Chances are, knowledge in your field increases faster than you can possibly keep up with.
If you're like most people, you learn a tiny bit here about bitcoin, then a tiny bit there about productivity, and so on.
This way you end up with the same results as everybody else: heard about many things but don't understand anything deeply. The test for deep understanding is this: can you explain it to a 12-year old, using only words they know?
Everybody wants to be a lifelong learner, but only very few can actually turn learning into a competitive advantage.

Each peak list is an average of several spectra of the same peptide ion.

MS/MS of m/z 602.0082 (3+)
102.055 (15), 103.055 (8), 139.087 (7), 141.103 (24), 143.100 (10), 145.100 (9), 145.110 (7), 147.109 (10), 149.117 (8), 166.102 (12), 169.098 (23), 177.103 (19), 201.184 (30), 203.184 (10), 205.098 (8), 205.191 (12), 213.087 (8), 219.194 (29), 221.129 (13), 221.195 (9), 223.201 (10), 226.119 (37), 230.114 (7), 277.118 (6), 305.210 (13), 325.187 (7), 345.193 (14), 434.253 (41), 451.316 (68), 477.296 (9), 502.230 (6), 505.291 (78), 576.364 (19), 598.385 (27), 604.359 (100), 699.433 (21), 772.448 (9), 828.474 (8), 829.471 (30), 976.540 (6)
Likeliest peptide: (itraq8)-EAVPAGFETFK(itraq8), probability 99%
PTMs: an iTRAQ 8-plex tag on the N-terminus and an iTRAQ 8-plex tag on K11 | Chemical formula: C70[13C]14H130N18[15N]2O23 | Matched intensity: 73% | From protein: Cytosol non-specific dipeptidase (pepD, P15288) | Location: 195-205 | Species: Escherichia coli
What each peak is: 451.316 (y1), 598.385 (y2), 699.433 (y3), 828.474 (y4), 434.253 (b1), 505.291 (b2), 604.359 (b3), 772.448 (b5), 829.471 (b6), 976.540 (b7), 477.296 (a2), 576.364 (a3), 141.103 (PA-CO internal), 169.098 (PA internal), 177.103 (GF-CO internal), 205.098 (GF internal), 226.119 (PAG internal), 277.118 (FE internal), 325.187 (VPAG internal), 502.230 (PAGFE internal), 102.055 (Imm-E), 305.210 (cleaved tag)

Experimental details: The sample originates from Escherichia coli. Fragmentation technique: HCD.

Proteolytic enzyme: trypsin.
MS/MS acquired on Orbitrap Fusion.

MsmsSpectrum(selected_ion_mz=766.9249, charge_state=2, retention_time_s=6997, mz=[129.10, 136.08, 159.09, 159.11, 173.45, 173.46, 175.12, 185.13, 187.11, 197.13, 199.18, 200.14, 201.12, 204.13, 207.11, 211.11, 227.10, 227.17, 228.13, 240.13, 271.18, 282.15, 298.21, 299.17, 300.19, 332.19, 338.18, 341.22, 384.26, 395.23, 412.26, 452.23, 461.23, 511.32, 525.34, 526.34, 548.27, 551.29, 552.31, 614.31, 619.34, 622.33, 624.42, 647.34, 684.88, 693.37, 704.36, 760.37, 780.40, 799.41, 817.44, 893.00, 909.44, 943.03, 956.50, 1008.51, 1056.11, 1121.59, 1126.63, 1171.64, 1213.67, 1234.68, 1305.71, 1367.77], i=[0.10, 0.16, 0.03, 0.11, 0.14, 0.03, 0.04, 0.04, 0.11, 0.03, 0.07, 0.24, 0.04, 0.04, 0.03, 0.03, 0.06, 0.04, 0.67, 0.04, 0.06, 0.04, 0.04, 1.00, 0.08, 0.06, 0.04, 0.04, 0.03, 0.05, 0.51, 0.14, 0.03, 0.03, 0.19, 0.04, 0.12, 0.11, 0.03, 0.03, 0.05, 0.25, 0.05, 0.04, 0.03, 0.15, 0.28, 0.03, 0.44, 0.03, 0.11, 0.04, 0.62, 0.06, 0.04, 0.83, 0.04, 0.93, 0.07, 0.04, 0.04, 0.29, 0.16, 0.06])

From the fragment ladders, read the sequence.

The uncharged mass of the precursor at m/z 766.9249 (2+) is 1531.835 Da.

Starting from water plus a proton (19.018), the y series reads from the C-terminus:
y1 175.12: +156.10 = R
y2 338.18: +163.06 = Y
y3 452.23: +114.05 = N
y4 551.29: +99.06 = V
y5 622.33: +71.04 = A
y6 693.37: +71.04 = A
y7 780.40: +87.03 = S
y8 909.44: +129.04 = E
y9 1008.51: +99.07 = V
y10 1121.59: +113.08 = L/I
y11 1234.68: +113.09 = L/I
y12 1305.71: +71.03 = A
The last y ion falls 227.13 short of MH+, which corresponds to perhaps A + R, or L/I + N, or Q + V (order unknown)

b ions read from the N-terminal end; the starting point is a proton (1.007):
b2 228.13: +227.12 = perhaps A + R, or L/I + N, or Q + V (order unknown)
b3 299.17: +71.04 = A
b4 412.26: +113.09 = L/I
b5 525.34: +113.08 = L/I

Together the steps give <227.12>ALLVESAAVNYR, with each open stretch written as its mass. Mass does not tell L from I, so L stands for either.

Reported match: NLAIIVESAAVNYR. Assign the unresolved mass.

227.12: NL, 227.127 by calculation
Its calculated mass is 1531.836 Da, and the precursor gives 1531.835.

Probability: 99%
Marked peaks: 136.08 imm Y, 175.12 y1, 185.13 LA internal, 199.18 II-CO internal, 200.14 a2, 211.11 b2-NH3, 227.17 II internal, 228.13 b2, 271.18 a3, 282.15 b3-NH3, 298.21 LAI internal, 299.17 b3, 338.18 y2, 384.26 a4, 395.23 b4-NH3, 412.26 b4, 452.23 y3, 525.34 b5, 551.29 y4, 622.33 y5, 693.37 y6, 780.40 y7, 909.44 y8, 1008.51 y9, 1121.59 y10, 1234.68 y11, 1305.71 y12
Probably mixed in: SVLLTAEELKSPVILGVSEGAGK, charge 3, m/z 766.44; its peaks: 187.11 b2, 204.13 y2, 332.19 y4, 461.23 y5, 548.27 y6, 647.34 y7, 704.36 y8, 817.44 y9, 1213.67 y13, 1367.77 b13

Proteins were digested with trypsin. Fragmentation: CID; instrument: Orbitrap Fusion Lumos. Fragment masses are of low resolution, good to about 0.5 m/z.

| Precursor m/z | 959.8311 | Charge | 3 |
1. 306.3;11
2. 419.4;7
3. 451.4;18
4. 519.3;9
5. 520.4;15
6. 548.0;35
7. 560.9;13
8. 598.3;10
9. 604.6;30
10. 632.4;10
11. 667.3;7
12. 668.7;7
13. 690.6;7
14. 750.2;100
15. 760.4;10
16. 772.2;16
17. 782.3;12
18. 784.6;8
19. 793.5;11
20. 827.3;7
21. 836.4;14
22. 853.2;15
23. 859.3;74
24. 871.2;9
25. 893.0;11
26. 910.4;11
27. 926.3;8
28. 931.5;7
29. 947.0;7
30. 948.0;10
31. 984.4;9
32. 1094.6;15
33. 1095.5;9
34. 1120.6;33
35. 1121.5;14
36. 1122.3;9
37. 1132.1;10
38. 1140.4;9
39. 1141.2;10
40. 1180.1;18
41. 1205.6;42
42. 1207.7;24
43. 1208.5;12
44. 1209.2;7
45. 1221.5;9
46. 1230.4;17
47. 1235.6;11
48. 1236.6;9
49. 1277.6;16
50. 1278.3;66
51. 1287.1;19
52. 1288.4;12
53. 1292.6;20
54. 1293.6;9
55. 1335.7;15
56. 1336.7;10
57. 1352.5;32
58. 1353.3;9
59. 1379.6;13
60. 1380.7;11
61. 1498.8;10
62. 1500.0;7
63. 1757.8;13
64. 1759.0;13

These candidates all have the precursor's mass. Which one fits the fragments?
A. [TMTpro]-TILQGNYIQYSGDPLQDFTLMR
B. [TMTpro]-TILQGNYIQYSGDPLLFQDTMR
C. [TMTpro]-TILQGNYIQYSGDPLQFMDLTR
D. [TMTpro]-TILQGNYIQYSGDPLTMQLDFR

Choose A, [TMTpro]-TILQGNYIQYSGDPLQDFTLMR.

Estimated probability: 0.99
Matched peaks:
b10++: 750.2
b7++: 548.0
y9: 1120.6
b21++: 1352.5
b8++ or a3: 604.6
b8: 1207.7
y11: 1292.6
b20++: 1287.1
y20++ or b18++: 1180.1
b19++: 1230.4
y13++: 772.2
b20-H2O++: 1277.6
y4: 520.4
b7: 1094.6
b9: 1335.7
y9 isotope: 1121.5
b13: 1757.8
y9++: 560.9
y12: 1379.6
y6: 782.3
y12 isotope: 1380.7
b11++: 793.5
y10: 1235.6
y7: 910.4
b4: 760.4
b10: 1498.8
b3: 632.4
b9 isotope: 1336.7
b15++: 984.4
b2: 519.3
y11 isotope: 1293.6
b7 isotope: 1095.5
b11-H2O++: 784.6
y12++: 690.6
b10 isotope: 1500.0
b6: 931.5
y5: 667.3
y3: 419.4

What those superlearners do differently: they learn with intention. They set specific learning goals and track their progress.
The first intention you should set, is what to learn. Look at your unique set of skills, and decide what you should learn next to be able to capitalize on that skillset.
The unique skills I've acquired so far are language learning, software engineering with strong focus on data, and a tiny bit of teaching.
The next skills I need are copywriting (to communicate my knowledge) and audience building (to reach the people I can help).
So for these new skills I look for the best resources, and then use deliberate practice (by writing these essays).
What's your learning intention?